But then the younger couple discovers that, according to a surveyor’s plans, their property actually extends 2 feet deeper into their neighbor’s yard. They have essentially been deprived of a total of 80 square feet. Pablo and Tania inform Frank and Virginia that they want to build the fence on the correct property line, which will wreak havoc with Frank’s garden.

From that moment, the battle is on, and it’s a lively one. Zacarías shows an impressively light touch in juggling the play’s dueling plot imperatives as well as its analogies to issues of immigration and ethnic identity and white entitlement. But you can see the denouement coming from a mile away, and when it arrives it feels like too easy a resolution to the questions that have been churning through “Native Gardens.’’

While of less moment, “The Book Club Play’’ is made of sturdier stuff. The leader of the titular book club — and don’t you forget it — is a tightly wound newspaper columnist named Ana. It is she who decides it would be a grand idea to have a renowned filmmaker record their conversations nonstop. Ana is played by Becca A. Lewis with the skill at incisive portraiture that invariably characterizes the work of this wonderful actress, who here is following up her unforgettable performance last spring in Apollinaire Theatre Company’s production of David Greig’s “The Strange Undoing of Prudencia Hart.’’

The other members of the book club — all but one in their 30s, all of them given nuanced shadings at Boston Playwrights’ Theatre by Gozansky’s skilled cast — are: Ana’s outwardly charismatic but inwardly doubt-riddled husband, Rob (Sean Patrick Gibbons, excellent); the bow-tied, buttoned-down William (Greg Maraio), an old friend of Rob and Ana who briefly dated the latter years ago; 20-something Lily (Rachel Cognata), the youngest member of the group (and the only African-American), who prefers to read books on her phone or tablet; Alex (Anthony Goes), a newcomer who has surprising views on what is worth reading, considering he’s a professor of comparative literature; and shy, withdrawn Jennifer (Meredith Gosselin). The inimitable Brooks Reeves also shows up, delivering a series of hilarious interstitial cameos as a Wal-Mart greeter and a Secret Service agent, among other persons.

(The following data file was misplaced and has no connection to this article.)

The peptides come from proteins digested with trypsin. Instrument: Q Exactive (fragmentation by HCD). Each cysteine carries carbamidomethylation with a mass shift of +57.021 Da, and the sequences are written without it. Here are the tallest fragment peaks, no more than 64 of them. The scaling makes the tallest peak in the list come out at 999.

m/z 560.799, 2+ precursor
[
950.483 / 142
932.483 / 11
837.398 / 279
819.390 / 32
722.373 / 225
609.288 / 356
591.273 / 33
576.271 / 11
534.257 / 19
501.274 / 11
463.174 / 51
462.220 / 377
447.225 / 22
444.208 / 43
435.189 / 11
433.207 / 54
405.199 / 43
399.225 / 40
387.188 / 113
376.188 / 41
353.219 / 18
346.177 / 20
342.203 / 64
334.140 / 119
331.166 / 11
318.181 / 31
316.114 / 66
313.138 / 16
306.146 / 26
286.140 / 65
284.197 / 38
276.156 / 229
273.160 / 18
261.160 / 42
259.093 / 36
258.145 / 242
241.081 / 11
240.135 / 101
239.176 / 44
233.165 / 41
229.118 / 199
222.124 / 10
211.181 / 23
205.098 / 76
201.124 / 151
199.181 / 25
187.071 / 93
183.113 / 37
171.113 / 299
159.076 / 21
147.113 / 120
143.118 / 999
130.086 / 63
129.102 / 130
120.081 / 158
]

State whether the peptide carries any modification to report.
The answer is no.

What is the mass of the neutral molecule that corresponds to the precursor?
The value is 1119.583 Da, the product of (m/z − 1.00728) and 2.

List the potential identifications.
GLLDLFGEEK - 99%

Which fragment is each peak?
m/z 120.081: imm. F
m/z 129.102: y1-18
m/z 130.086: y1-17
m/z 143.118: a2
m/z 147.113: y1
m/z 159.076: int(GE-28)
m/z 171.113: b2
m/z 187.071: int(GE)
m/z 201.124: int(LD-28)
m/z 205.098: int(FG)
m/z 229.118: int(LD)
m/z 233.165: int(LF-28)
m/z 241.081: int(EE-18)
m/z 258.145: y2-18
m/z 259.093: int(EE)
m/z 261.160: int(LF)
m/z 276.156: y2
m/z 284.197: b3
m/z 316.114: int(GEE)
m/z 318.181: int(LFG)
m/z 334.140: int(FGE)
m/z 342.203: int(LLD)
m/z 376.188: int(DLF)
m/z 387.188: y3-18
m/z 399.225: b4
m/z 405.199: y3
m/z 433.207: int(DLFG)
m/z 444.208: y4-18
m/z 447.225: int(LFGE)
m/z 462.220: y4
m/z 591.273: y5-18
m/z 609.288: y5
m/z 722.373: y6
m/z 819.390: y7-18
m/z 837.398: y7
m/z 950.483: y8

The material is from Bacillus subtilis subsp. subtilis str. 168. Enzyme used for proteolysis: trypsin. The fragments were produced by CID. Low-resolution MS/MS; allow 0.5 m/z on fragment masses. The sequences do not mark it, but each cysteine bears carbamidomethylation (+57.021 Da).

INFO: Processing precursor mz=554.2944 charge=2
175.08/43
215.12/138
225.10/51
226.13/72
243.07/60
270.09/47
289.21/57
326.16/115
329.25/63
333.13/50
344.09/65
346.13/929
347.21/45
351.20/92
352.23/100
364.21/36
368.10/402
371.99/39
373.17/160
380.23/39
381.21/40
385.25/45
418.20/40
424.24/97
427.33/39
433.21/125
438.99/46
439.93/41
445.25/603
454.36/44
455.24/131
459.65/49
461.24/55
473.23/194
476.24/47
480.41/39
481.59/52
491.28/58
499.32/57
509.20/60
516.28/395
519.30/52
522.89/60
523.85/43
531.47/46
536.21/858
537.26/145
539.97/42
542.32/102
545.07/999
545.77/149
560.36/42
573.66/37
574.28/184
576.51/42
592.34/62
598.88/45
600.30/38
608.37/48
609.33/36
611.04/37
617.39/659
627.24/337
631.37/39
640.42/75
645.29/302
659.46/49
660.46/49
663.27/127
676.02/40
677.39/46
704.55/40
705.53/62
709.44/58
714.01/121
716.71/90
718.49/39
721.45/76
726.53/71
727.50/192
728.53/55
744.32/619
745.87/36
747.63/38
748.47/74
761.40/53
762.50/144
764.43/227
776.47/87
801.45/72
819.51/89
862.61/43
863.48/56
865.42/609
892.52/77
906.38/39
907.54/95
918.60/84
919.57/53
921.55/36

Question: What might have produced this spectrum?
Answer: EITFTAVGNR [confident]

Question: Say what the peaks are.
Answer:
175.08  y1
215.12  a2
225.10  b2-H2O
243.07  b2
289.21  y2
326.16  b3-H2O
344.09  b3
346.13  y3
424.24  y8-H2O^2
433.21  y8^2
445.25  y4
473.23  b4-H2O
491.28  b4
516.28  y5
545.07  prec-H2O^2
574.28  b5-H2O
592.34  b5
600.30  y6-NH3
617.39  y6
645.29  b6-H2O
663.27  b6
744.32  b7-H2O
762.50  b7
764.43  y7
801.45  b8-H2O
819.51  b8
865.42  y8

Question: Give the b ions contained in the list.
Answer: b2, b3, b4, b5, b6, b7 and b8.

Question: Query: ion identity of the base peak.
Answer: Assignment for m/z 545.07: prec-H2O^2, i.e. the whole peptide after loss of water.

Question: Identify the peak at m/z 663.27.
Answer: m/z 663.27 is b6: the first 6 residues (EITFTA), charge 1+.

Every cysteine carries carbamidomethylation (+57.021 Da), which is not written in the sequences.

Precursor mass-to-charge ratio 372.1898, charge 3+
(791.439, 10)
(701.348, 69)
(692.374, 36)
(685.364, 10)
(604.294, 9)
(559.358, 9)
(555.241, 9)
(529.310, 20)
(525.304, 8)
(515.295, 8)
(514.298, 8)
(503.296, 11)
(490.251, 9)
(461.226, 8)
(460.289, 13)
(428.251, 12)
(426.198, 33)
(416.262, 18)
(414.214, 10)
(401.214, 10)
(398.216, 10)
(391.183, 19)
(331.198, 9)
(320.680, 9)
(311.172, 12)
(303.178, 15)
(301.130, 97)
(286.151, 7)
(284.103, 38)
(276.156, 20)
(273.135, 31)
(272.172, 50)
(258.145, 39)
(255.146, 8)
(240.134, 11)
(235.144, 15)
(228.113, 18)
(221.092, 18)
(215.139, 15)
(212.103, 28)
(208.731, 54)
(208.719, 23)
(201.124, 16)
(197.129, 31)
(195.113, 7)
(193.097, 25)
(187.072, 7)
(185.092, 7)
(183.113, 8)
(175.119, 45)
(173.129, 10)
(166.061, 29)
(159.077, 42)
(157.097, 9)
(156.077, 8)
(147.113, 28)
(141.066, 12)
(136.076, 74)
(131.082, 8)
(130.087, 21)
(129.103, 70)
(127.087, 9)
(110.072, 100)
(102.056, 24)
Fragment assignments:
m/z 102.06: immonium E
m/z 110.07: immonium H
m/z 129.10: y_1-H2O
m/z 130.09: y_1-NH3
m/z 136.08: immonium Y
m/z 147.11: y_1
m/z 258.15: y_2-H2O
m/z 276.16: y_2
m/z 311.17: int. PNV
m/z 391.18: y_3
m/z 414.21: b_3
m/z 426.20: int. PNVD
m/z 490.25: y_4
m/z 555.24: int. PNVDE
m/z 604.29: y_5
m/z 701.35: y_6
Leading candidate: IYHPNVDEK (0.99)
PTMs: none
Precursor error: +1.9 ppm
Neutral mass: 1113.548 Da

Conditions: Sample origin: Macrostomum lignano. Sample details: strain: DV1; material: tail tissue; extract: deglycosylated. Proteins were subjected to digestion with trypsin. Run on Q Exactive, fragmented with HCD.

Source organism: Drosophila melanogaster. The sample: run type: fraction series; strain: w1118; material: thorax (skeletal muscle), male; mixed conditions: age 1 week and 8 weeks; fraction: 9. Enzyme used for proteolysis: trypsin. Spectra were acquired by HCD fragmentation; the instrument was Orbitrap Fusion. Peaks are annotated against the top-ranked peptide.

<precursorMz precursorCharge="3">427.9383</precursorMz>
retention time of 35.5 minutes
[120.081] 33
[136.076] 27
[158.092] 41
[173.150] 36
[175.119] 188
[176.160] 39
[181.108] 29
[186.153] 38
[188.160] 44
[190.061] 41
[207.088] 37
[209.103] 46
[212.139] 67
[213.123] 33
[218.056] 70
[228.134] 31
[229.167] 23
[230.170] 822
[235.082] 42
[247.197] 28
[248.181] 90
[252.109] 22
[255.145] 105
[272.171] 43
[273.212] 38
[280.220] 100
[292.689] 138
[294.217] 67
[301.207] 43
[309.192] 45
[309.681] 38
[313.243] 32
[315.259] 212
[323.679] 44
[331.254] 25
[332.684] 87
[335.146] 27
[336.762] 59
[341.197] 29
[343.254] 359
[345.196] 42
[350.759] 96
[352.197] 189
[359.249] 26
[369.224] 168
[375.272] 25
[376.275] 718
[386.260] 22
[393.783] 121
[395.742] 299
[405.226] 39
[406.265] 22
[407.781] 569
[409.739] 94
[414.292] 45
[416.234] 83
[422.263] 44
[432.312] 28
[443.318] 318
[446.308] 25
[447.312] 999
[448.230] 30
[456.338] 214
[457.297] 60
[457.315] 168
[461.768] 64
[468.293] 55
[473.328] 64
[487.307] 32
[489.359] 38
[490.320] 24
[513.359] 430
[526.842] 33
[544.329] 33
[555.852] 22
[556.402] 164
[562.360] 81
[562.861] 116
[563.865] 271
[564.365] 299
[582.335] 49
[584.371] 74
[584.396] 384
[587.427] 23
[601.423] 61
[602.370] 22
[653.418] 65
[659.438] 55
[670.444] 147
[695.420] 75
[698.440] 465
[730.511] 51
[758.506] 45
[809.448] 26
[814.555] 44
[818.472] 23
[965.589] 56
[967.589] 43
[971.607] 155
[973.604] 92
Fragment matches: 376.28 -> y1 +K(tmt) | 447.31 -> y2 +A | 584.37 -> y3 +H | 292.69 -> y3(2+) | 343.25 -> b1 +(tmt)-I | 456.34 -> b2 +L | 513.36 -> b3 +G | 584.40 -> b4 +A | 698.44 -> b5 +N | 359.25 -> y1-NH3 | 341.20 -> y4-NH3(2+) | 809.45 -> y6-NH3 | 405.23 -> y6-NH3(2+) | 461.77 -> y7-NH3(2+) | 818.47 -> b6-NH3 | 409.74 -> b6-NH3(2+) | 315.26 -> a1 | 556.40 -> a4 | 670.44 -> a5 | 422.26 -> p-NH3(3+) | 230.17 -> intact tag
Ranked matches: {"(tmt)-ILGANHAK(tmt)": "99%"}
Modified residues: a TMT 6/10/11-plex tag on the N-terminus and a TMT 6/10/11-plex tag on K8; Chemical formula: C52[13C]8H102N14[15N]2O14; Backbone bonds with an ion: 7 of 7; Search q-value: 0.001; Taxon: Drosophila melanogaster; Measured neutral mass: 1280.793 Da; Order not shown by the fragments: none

It is Jennifer who gestures toward the camera near the start of the play and asks: “Won’t having that bug-eyed thing looking at us change things?’’ Um, yes, it will. Before long, tensions are flaring up within the book club, revelations are bursting forth, and long-suppressed secrets are spilling out. This is not a new dramatic framework, obviously, and clichés of personality and event crop up periodically in “The Book Club Play’’; in particular, the contours of one character’s sexual awakening feel dated.

But the interactions remain punchily engaging, and that same energy drives the play’s debates on issues like the relative merits of “serious’’ literature and popular literature — in essence, which of them tell truer stories.

Truth in storytelling eventually becomes a deeply personal issue for all of them. Ultimately, the biggest threat to the unity of the book club turns out not to come from the ever-watchful filmmaker, but from a betrayal committed within the club itself. Even then, though, Zacarías insists on a dramatist’s right to a happy ending — and, especially these days, there are worse sins than an unshakable optimism.


Play by Karen Zacarías. Directed by Shana Gozansky. Presented by Boston Playwrights’ Theatre, Boston, through Oct. 13. Tickets $35, 866-811-4111,


Play by Karen Zacarías. Directed by Kelly Galvin. Presented by Gloucester Stage Company, Gloucester, through Oct. 20. Tickets $15-$48, 978-281-4433,

Don Aucoin can be reached at Follow him on Twitter@GlobeAucoin